Join Aaron Dolberg for an in-depth discussion in this video How to think about quality, part of Foundations of Programming: Software Quality Assurance.
- When you start thinking about quality and what's best for your particular project, it's a good idea to have an opinion as to what you plan on doing and why. Throughout this course, I'm going to assume that you're watching because you're interested in quality and want to understand not only what it means but also why you should be concerned about it. You may also be watching because you want to know when you should start to incorporate quality assurance into your process. Now this is a question that has varying opinions on what the right answer is throughout the industry. Some will argue that development should begin with writing tests, while others believe that it's only necessary to begin testing once functionality is quite mature.
Regardless of when you believe it's an appropriate time to begin formal testing, it's always wise to include everyone responsible for quality as early as possible in your cycle. The more familiar these people are with what your goals are, the easier it will be for them to determine the best test strategy. Ideally, you'll be focused on testing early and often to identify bugs as soon as they arise. It's important to keep in mind that the sooner you know about an issue, the easier it is to address. Let's take an example that takes a step away from software development entirely, but it still embraces some of the principles of incorporating testing early.
Now, when you build a house, you need blueprints, materials, people to put it all together, and someone who will manage the overall project. Before you start, you generally apply for permits. And then you'll have some inspections along the way. Let's say we have our basic framing for our house and an electrician is starting to run wires that ultimately will be concealed within the walls. Once the wiring is in place, an inspector will generally want to schedule a time to inspect the work. Now, some people find this inconvenient and unnecessary, as their perception is that it will slow down progress.
But that's not really the case. If you were to move forward without inspecting to ensure that there were no problems, let's just think about what that might look like. First someone would likely add insulation within your walls. Then, new sheet rock would be installed over the insulation and wiring. Then there's usually tape applied to the seams of the sheet rock. Next, a texture may be applied to the walls. Eventually, they'll be primed and painted. The further along in the process you get, the harder and more expensive it will be to go back and fix a problem that occurred at an earlier step.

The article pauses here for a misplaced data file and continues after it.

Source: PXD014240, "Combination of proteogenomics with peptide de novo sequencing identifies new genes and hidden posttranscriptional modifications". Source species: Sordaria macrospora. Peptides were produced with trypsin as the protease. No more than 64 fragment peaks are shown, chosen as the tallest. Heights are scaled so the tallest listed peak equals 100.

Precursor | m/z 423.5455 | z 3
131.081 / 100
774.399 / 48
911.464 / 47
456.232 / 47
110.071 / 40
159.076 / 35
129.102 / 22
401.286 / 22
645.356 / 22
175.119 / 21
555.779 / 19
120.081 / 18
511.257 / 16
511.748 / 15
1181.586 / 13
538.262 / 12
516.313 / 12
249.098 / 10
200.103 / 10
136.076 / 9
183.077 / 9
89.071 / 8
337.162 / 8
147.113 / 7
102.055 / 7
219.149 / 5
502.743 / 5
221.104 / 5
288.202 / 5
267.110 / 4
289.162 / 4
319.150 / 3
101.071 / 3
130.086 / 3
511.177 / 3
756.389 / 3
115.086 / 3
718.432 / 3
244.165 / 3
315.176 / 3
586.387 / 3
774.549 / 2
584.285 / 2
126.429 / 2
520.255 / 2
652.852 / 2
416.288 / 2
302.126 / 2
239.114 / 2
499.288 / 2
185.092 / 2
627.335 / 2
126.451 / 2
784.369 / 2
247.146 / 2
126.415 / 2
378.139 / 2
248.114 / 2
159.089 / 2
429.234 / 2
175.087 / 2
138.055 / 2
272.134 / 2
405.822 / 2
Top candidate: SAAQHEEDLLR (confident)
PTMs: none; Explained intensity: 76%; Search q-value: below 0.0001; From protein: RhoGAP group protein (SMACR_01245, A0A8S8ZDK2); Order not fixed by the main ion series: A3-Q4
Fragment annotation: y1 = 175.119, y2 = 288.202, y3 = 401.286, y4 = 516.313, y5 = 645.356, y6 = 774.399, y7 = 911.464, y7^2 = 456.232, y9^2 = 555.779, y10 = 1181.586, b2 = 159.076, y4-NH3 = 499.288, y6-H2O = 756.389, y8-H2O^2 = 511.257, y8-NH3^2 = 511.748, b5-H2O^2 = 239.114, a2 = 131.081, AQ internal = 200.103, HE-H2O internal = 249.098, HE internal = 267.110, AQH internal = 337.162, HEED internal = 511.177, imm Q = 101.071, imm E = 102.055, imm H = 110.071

Keep in mind, you aren't just paying for the issue you discovered. It's not just a basic materials cost. There's also a human factor in the labor involved. And sub-steps may be owned by different individuals, which can make it more costly. If you had inspected your wiring before anything else was done and found a problem, you would have only a single individual who would have had to fix a single problem. And nothing else in the series of steps would have been affected. In actuality, you would have saved quite a bit of time and money. If you discover an issue after every step has been completed, there can be a lot that has to be undone in order to address it.
This philosophy holds true with software, and it's one that should be embraced. Bugs that are found and fixed early are less costly to address. If you've been thinking about quality throughout the development process, you're able to deploy the right systems at the right time. It's not about delaying a project, slowing down progress, or calling out a single developer who might have caused an issue. It's more a practice of operational efficiency. Not only are you trying to get features implemented, but you're also focused on making sure that they're implemented in a way that meets your overall quality goals and the needs of your users all along the way.
- How to think about quality
- Incorporating black box, white box, and grey box testing into your process
- Understanding your quality goals
- Ranking issues by priority and severity
- Testing core functionality
- Testing the backend
- Using a test case management system
- Interpreting bug models
- Recording defects automatically